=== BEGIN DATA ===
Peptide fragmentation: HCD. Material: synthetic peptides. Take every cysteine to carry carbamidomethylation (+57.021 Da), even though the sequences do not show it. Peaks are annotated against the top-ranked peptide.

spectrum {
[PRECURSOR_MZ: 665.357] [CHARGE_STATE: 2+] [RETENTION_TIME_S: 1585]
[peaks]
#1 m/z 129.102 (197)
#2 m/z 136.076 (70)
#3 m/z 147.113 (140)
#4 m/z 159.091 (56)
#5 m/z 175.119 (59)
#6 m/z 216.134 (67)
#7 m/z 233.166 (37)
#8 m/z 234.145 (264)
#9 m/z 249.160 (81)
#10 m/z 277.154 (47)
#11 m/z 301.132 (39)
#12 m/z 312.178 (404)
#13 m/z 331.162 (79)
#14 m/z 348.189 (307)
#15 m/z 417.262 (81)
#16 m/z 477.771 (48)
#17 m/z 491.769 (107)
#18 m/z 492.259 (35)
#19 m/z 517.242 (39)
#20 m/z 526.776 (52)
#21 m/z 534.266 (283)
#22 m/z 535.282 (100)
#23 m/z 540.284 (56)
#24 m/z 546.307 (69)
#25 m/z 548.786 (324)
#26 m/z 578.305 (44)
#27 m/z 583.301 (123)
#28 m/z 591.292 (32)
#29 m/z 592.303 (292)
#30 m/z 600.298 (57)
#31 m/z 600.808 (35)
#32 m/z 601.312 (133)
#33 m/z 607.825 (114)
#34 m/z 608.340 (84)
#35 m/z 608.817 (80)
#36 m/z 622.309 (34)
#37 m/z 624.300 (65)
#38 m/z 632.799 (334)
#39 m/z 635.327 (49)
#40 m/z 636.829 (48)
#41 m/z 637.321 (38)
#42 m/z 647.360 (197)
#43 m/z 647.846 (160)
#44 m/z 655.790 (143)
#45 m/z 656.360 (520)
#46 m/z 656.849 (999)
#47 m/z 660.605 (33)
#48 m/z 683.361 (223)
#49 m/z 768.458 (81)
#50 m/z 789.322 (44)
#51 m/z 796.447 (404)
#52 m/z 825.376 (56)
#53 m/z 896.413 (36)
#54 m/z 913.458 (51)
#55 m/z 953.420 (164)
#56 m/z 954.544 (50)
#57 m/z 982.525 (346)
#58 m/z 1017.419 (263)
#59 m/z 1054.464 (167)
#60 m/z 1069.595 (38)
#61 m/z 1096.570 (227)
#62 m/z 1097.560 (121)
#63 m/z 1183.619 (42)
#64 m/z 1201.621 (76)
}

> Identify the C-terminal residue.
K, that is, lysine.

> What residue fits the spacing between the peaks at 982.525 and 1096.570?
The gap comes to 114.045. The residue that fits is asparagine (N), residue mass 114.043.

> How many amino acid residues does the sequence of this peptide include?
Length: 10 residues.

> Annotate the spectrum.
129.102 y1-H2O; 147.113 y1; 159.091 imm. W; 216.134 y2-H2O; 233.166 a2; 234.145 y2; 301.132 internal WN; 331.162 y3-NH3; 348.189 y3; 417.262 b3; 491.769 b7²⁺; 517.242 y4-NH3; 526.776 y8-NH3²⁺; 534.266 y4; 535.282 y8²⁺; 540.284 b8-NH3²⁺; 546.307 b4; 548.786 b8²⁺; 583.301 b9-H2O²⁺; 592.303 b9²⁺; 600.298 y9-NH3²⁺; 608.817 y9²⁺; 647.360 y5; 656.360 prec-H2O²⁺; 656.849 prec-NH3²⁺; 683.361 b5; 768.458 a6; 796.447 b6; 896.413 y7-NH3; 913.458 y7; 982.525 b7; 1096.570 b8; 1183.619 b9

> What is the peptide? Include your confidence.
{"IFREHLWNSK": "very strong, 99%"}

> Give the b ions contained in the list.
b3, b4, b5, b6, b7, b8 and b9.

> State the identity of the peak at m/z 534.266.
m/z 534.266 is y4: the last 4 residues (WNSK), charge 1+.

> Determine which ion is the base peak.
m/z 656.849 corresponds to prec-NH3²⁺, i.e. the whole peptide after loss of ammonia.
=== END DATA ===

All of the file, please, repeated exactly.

Peptide fragmentation: HCD. Material: synthetic peptides. Take every cysteine to carry carbamidomethylation (+57.021 Da), even though the sequences do not show it. Peaks are annotated against the top-ranked peptide.

spectrum {
[PRECURSOR_MZ: 665.357] [CHARGE_STATE: 2+] [RETENTION_TIME_S: 1585]
[peaks]
#1 m/z 129.102 (197)
#2 m/z 136.076 (70)
#3 m/z 147.113 (140)
#4 m/z 159.091 (56)
#5 m/z 175.119 (59)
#6 m/z 216.134 (67)
#7 m/z 233.166 (37)
#8 m/z 234.145 (264)
#9 m/z 249.160 (81)
#10 m/z 277.154 (47)
#11 m/z 301.132 (39)
#12 m/z 312.178 (404)
#13 m/z 331.162 (79)
#14 m/z 348.189 (307)
#15 m/z 417.262 (81)
#16 m/z 477.771 (48)
#17 m/z 491.769 (107)
#18 m/z 492.259 (35)
#19 m/z 517.242 (39)
#20 m/z 526.776 (52)
#21 m/z 534.266 (283)
#22 m/z 535.282 (100)
#23 m/z 540.284 (56)
#24 m/z 546.307 (69)
#25 m/z 548.786 (324)
#26 m/z 578.305 (44)
#27 m/z 583.301 (123)
#28 m/z 591.292 (32)
#29 m/z 592.303 (292)
#30 m/z 600.298 (57)
#31 m/z 600.808 (35)
#32 m/z 601.312 (133)
#33 m/z 607.825 (114)
#34 m/z 608.340 (84)
#35 m/z 608.817 (80)
#36 m/z 622.309 (34)
#37 m/z 624.300 (65)
#38 m/z 632.799 (334)
#39 m/z 635.327 (49)
#40 m/z 636.829 (48)
#41 m/z 637.321 (38)
#42 m/z 647.360 (197)
#43 m/z 647.846 (160)
#44 m/z 655.790 (143)
#45 m/z 656.360 (520)
#46 m/z 656.849 (999)
#47 m/z 660.605 (33)
#48 m/z 683.361 (223)
#49 m/z 768.458 (81)
#50 m/z 789.322 (44)
#51 m/z 796.447 (404)
#52 m/z 825.376 (56)
#53 m/z 896.413 (36)
#54 m/z 913.458 (51)
#55 m/z 953.420 (164)
#56 m/z 954.544 (50)
#57 m/z 982.525 (346)
#58 m/z 1017.419 (263)
#59 m/z 1054.464 (167)
#60 m/z 1069.595 (38)
#61 m/z 1096.570 (227)
#62 m/z 1097.560 (121)
#63 m/z 1183.619 (42)
#64 m/z 1201.621 (76)
}

> Identify the C-terminal residue.
K, that is, lysine.

> What residue fits the spacing between the peaks at 982.525 and 1096.570?
The gap comes to 114.045. The residue that fits is asparagine (N), residue mass 114.043.

> How many amino acid residues does the sequence of this peptide include?
Length: 10 residues.

> Annotate the spectrum.
129.102 y1-H2O; 147.113 y1; 159.091 imm. W; 216.134 y2-H2O; 233.166 a2; 234.145 y2; 301.132 internal WN; 331.162 y3-NH3; 348.189 y3; 417.262 b3; 491.769 b7²⁺; 517.242 y4-NH3; 526.776 y8-NH3²⁺; 534.266 y4; 535.282 y8²⁺; 540.284 b8-NH3²⁺; 546.307 b4; 548.786 b8²⁺; 583.301 b9-H2O²⁺; 592.303 b9²⁺; 600.298 y9-NH3²⁺; 608.817 y9²⁺; 647.360 y5; 656.360 prec-H2O²⁺; 656.849 prec-NH3²⁺; 683.361 b5; 768.458 a6; 796.447 b6; 896.413 y7-NH3; 913.458 y7; 982.525 b7; 1096.570 b8; 1183.619 b9

> What is the peptide? Include your confidence.
{"IFREHLWNSK": "very strong, 99%"}

> Give the b ions contained in the list.
b3, b4, b5, b6, b7, b8 and b9.

> State the identity of the peak at m/z 534.266.
m/z 534.266 is y4: the last 4 residues (WNSK), charge 1+.

> Determine which ion is the base peak.
m/z 656.849 corresponds to prec-NH3²⁺, i.e. the whole peptide after loss of ammonia.